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From An Archive Of Demo Tapes, A New Album Revives Tony Joe White’s Unique Voice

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Jim Marshall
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When Tony Joe White died in 2018 at the age of 75, he and we were cheated out of a good deal more life and music from the understated American roots hero. Only a month earlier, he’d released Bad Mouthin’, his third new album in five years. He’d made his debut on the Grand Ole Opry. In good health, he was making plans for another tour in Europe, where he had a significant following. Then a heart attack struck out of the blue.

“Everything was trending up for him, which at 75 was really amazing,” says White’s son Jody. “So it was very shocking for everyone. And I remember coming back into the office the next week and we were just kind of looking at each other like, you know, what's next? And I was like, well, we can't just sit around. We got to keep things rolling.”

Jody shifted gears from managing an active artist who was being introduced for the first time to a lot of fans to archiving and caretaking a legacy. The first gesture of this posthumous era of Tony Joe White’s music, Smoke From The Chimney, came out in early May and it’s stirred a lot of interest. As of today, the collection has enjoyed 14 weeks on the Americana album chart reaching as high as #13, its most spun track the droning, downtempo “Boot Money.”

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Smoke From The Chimney is a fascinating blend of curation, musicianship and production, steered by Dan Auerbach, the Black Keys blues rocker who’s become one of the most influential producers in modern Nashville and indie music at large. What we’re hearing on the Easy Eye release, Jody White told me in a recent interview at his Green Hills office, are demo tapes, made by Tony Joe around a decade ago (he tracked to reel-to-reel until the end), mixed with new instrumentation in a tricky process overseen by Auerbach at his Nashville studio. The volume joins the small, intriguing discography of tracks produced with left-behind vocal performances, something done for Keith Whitley, Buddy Holly, Roy Orbison, John Lennon and even Janis Joplin’s famous “Me And Bobby McGee.” (Here’s a short list.)

“We had never gone back and revisited those tapes or listened to them until after he passed away,” White says. “And then I guess it was basically six months into the transfer process when I came across those. The song ‘Smoke From The Chimney’ was the first one I sent to Dan. I just knew that was a crazy good song. And it was the type of song that he would embrace. So, you know, it didn't take long. Five minutes later, he texts me back was like, let's go, let's do this. What else do you have?”

Auerbach had long revered Tony Joe White, telling NPR last winter that he regarded his swampy southern sound as “perfect” music. “Usually when people have so much feel, they're not as good at writing,” he said. “And a lot of times people are really good at writing and don't necessarily have the greatest feel, but he just had both in spades."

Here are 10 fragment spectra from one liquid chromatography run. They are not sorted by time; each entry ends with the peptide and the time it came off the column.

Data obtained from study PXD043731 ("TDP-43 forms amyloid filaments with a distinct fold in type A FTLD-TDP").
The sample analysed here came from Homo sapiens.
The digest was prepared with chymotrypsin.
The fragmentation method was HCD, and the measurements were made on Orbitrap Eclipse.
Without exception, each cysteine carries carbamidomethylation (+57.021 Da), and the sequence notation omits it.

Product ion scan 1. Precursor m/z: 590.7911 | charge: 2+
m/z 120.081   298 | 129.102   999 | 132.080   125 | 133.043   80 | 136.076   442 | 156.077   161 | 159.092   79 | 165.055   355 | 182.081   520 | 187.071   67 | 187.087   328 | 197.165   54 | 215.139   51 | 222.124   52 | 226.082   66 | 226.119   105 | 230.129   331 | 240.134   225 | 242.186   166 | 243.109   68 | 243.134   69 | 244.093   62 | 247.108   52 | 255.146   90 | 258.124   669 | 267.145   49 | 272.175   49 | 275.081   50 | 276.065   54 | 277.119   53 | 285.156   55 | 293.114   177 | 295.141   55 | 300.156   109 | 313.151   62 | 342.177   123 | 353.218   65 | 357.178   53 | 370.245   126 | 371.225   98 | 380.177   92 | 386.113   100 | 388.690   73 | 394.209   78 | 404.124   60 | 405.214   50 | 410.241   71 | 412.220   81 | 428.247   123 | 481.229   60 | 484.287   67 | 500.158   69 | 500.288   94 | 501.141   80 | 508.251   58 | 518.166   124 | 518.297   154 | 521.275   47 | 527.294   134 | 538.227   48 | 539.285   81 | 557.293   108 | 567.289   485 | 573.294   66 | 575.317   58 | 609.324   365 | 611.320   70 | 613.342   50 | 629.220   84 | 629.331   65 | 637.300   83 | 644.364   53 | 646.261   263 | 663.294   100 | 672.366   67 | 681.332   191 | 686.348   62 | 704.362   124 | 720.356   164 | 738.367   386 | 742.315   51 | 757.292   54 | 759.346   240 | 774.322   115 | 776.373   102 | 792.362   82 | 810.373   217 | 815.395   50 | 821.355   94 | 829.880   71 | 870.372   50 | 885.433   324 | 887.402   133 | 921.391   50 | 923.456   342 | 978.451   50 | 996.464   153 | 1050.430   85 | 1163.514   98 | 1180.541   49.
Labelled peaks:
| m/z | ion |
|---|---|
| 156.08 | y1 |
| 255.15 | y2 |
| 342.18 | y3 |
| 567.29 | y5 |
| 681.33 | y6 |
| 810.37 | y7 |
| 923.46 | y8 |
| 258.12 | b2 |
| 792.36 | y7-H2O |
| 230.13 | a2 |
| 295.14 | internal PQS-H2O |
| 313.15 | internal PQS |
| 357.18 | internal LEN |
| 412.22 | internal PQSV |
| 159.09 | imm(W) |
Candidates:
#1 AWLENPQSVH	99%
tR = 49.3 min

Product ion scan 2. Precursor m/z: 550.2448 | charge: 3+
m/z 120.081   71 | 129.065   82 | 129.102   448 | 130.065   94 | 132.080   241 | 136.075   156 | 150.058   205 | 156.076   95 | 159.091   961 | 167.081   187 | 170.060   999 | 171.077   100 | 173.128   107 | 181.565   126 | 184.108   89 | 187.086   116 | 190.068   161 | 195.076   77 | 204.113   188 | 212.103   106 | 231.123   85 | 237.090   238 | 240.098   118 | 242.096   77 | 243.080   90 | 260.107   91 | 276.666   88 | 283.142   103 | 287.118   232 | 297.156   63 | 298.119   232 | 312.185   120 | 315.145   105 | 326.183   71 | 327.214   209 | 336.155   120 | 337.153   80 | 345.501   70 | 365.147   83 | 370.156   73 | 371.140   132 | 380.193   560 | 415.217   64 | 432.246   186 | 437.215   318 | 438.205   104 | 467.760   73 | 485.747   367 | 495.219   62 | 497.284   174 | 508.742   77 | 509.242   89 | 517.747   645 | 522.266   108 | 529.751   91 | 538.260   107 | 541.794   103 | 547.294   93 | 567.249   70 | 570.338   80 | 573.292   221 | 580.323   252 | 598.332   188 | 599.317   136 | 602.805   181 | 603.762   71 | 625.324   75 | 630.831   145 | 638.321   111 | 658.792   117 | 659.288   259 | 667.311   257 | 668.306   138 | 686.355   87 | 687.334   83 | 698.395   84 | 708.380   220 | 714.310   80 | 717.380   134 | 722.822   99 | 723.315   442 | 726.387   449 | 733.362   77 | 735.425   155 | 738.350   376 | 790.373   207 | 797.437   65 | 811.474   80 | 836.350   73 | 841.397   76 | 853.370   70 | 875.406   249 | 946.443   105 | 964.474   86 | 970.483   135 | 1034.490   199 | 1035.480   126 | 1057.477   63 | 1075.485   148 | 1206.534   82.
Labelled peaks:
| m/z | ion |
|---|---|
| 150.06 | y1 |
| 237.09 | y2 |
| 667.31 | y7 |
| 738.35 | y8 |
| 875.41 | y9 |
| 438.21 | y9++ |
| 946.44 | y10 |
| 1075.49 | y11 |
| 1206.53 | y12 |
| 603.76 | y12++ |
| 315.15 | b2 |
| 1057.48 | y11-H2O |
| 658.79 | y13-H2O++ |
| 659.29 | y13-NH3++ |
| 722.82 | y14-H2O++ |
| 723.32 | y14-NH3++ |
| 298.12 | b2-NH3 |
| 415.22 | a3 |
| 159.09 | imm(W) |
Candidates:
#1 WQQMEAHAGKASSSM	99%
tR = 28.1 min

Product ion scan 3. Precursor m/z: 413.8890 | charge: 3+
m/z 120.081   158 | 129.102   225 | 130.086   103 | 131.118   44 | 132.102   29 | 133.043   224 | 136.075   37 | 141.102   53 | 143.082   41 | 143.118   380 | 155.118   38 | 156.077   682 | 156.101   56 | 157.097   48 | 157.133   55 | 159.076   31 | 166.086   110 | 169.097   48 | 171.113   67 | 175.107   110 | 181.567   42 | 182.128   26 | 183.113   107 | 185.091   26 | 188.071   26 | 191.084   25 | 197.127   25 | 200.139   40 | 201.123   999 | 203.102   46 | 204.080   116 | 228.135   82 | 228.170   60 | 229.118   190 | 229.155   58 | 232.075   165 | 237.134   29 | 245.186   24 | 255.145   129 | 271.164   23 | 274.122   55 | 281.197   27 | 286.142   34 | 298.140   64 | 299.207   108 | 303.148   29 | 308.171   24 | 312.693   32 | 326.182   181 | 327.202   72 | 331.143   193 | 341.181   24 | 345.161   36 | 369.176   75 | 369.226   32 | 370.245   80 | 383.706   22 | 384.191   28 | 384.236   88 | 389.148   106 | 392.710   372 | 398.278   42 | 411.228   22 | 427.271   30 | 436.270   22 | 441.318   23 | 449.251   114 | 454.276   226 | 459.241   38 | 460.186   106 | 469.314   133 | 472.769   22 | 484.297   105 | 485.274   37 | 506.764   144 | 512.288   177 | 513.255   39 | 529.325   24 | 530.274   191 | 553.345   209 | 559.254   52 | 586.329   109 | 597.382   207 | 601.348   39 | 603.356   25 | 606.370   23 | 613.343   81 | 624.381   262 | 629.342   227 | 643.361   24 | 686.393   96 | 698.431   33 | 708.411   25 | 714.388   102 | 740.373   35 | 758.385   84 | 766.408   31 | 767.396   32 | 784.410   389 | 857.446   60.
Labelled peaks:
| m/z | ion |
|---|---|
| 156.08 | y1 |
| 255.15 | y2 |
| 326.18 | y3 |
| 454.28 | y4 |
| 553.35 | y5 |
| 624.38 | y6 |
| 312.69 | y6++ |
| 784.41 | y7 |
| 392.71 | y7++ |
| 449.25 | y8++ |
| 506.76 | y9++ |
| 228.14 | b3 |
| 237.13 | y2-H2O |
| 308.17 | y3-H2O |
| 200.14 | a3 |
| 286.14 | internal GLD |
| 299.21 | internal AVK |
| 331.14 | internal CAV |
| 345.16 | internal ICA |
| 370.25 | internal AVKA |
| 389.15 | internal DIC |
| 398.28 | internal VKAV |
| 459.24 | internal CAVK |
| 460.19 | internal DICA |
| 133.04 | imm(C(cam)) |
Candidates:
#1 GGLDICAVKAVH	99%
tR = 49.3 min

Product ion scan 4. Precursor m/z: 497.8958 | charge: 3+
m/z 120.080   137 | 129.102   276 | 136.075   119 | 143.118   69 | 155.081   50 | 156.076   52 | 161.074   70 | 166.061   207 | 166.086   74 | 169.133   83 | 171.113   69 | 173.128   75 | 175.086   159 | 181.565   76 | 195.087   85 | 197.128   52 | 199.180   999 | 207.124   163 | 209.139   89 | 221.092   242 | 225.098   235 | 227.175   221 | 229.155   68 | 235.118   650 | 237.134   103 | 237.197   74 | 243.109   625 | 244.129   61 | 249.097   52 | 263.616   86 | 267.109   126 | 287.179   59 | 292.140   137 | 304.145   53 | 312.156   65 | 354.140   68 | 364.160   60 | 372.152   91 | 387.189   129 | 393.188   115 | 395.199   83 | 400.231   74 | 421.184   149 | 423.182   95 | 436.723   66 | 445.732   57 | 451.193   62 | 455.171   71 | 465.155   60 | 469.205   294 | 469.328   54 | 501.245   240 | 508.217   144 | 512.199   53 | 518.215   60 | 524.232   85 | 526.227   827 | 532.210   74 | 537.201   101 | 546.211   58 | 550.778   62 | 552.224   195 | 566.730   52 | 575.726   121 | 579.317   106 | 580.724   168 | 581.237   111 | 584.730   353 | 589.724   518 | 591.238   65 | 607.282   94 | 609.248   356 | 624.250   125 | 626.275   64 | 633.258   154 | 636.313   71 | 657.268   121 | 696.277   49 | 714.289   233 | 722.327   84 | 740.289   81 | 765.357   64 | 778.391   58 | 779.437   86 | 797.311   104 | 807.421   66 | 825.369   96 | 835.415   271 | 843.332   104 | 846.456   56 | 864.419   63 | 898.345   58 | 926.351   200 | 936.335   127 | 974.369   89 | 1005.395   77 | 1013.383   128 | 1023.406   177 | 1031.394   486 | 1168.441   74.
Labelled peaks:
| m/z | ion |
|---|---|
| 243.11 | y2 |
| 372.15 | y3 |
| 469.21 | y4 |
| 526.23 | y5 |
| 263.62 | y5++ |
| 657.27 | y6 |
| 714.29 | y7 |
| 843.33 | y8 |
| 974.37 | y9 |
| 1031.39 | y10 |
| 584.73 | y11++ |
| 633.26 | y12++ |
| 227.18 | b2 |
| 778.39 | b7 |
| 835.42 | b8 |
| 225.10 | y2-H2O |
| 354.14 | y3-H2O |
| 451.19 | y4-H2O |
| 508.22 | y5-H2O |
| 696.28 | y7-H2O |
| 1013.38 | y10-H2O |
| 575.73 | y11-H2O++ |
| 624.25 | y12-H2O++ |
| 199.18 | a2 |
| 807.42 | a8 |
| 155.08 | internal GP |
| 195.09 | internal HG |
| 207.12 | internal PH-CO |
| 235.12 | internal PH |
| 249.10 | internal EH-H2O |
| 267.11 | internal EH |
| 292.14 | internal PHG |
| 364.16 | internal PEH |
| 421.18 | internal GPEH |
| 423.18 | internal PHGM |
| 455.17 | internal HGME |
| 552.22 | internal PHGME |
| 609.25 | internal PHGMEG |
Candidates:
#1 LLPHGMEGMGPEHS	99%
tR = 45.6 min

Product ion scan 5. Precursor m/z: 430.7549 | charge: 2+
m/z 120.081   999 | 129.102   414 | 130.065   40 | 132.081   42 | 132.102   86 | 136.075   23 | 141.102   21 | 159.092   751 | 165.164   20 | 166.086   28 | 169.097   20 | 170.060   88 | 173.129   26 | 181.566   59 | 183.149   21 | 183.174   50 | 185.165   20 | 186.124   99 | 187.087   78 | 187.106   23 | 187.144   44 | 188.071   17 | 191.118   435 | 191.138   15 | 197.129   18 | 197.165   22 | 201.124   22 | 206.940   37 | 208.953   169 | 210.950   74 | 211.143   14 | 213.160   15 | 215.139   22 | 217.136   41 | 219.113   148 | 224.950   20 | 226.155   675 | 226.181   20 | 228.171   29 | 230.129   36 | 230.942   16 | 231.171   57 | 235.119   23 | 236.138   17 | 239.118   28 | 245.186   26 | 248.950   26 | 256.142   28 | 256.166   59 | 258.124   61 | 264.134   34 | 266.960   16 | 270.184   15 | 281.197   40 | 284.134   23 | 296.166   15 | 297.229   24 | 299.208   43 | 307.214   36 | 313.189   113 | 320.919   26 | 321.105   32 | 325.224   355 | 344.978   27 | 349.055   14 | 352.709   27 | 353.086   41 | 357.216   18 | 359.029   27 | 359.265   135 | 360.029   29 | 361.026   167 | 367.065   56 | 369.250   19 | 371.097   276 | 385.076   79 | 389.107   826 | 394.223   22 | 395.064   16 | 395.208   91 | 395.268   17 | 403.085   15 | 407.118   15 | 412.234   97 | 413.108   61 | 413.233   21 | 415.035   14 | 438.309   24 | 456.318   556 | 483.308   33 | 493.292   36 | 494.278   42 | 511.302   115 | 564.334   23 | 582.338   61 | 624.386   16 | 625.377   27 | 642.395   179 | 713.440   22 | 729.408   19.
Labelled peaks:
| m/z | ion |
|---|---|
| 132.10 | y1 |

Auerbach assembled sessions with a murderer’s row of great Nashville musicians to play along with the vocal/guitar demo recordings as if the late artist was in the room, putting thematic, harmonic and rhythmic sinew on the bones of the songs. The talent included veterans like drummer Gene Chrisman, bassist Dave Roe, guitarist Billy Sanford, steel player Paul Franklin and fiddler Stuart Duncan. The mix will feel familiar to fans of Auerbach’s Easy Eye sound, which honors the early 1970s as a high-water mark of instrumentation and musicianship, while lending a new Nashville touch.

That first song sent over became the first song on the album and its title cut. “Smoke From The Chimney” is a melancholy monologue from a man looking back on the love and loss in his life. “Boot Money” was a curiosity according to Jody White, a half-formed idea that his father put on the end of a demo session just to get the verse and refrain down. But Auerbach was able to build it into an infectious single. While he was inspired by real events and people of course, White could write vividly convincing stories of things that never really happened. “Over You” sounds like personal history, but Jody says the love lament came out of his dad’s imagination. So did the riveting narrative of “Bubba Jones” whose story of trying to catch the world record largemouth bass is layered with the kind of telling details (the “five-horse Mercree” boat engine that spits smoke, the “bologna and crackers” for his day) we associate with Southern novelists.  

Tony Joe knew country life as well as any singer, having grown up in Oak Grove, LA in the 1950s. After playing deep south nightclubs for a while he got signed to Monument Records in 1967 and launched a recording career better appreciated by critics than the general public. But his songwriting, nested in the Music Row company of Kris Kristofferson and the outlaws, became a ticket to significant success. His song “Rainy Night In Georgia” became a chart-topper for Brook Benton. While Elvis was one of many who had hits with White’s “Polk Salad Annie.” In his 50-year career, White’s songs were recorded by Ray Charles, Willie Nelson, Etta James, Irma Thomas, Tina Turner, Dusty Springfield and Kenny Chesney. 

There are hundreds more unheard songs in the boxes and bins that line shelves in Jody White’s office space, he reckons. While there are no plans for specific releases at this point, the digital transfer and cataloging process continues, foretelling a variety of possible directions for the songs. “It's a lot of time and effort to get those transferred,” he says. “But it's also just such a blessing to have that now because, you know, Tony Joe White's career is far from over.”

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